Clean Up The Air Pollution In Your Home!
At the very least, today's home should be fitted with a ventilation system utilizing a roof or sidewall surface mounted fan (see above illustration). Minimal ducting and cash outlay is required for this type of system.
The fan exhausts stale air to the exterior. A screened intake is installed on each floor at the opposite end of the house from the exhaust fan. This system is controlled by a standard 120 volt switch, allowing the occupants to have total control over when the system is used.
The fan outlet should be covered with 1/2" screen and a louver to keep the birds out. Same goes for the inlets. One-way barometric dampers installed at the inlets will help keep hot and cold air where it belongs. The dampers will open to provide fresh outside air, when the fan is energized and the home is pulled into a negative pressure.
Ashrae recommends that homes receive .35 air changes per hour, but not less than 15 cubic feet per minute (cfm) per person. A common rule of thumb is 15 cfm multiplied by the number of bedrooms plus 1.
A 3 bedroom house would need 60 cfm of outdoor air by the rule of thumb method. 3 bedrooms + 1 X 15 cfm = 60 cfm.
The above system utilizes an inline fan, which can be exhausted through a sidewall louver, once again with dual intakes (1 on each floor). Variations to this system could be terminating out through the roof, locating the fan in a mechanical room for service. You are limited only by configuration of ducting.
Both this ventilation system and the previous one are negative pressure systems.
This system can be controlled by a standard occupant controlled switch or by a more sophisticated sensing control system.
The intakes and exhaust should be screened and equipped with one-way barometric dampers to keep the cold and hot air where it belongs.
Both of these aforementioned systems should provide 100 cfm to 400 cfm of ventilation for your home, and not break the bank.
The above systems will certainly help improve your home's indoor air quality, but now we are going to throw a wrench into the works!
How about the indoor air necessary for your 1200 cfm kitchen exhaust over your range, and the make up air needed so your fireplaces will draft properly? If your home is drawn into a negative pressure, all sorts of weird things begin to happen: Smoke from the fireplace doesn't rise out the chimney, but fills your Family room. Atmospheric appliances, such as water heaters, furnaces, and boilers don't vent properly to the outside. (This is a Carbon Monoxide problem)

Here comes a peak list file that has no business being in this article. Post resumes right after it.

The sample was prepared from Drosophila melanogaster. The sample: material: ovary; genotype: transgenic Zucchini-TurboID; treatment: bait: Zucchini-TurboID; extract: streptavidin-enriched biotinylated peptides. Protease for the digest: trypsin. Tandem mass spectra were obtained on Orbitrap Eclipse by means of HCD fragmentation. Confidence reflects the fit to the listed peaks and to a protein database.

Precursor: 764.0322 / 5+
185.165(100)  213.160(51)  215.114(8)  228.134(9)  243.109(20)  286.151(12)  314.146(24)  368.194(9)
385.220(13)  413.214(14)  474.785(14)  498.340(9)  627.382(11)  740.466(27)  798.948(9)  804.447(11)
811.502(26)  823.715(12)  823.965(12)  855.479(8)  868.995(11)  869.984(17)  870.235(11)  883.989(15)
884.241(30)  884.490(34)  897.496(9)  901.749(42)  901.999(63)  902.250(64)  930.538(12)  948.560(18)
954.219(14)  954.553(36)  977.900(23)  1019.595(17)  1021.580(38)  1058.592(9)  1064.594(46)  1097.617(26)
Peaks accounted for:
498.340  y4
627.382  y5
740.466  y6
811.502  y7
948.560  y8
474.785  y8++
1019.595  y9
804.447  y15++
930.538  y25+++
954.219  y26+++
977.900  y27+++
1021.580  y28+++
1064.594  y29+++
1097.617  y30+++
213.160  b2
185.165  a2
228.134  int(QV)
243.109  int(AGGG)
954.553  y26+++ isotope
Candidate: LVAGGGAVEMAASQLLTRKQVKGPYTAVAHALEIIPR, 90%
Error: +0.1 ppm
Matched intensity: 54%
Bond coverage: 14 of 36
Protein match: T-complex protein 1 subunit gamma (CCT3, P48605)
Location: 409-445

Ashrae states, "Dwellings with tight enclosures may require supplemental ventilation supply for fuel-burning appliances, including fireplaces and mechanically exhausted appliances."
So now, we are going to look at some controlled ventilation systems capable of providing both ventilation for removal of indoor air pollution and providing supplemental make-up air.
The above ventilation system is a ducted economizer ventilation system.
This particular system has dual purposes and uses. It can provide whole house ventilation, as well as spot winter cooling for a high use area of the home, such as a home theater. For this use the system must be zoned.
Damper 1 controls the outside air. Damper 2 controls the return air from inside the residence. When fresh air is called for, damper 1 opens and damper 2 closes, allowing full fresh outside air to be delivered through the supply air ducting to all areas of the home.
If this system is to be utilized during the cold winter months, in a cold climate, the outside air duct must be insulated, and the entering air must be be preheated before the air is distributed by the air handler or furnace.
If sized properly, this system will keep the residence in a constant positive pressure allowing fireplaces to vent properly, provide displacement air for the range hood, and bath fans. This system also provides plenty of cfm for the necessary air changes to keep indoor air pollution under control.
This full make-up air system utilizes an air handler with full outside air on the return side. In our example illustration, the unit is located in the attic, but could just as easily be located in a crawlspace or mechanical room.
In cold climates this system could include a duct furnace, or electric heat strips, or a hot water coil (boiler system) to temper the outdoor air as it is drawn in.
Cooling could be added, as well.
The intake air can be a sidewall mounted grille or through-roof, as in our example.
The system should be installed with multiple supplies. Doors into separate rooms, such as bedrooms and baths, should be undercut to allow airflow.
I prefer the use of reliefs on any ventilation system, although I have seen these systems installed without reliefs. In this case, existing channels such as bath vents, chimneys and dryer vents allow a certain amount of relief to the outside to dispell pollution and stale air.
The air handler should be sized to deliver enough cfm to cover all exhaust systems as if they were all running at the same time.
Some units and control systems can deliver proportional airflow, dependent upon the home's needs at the time.
More ventilation ideas from the EPA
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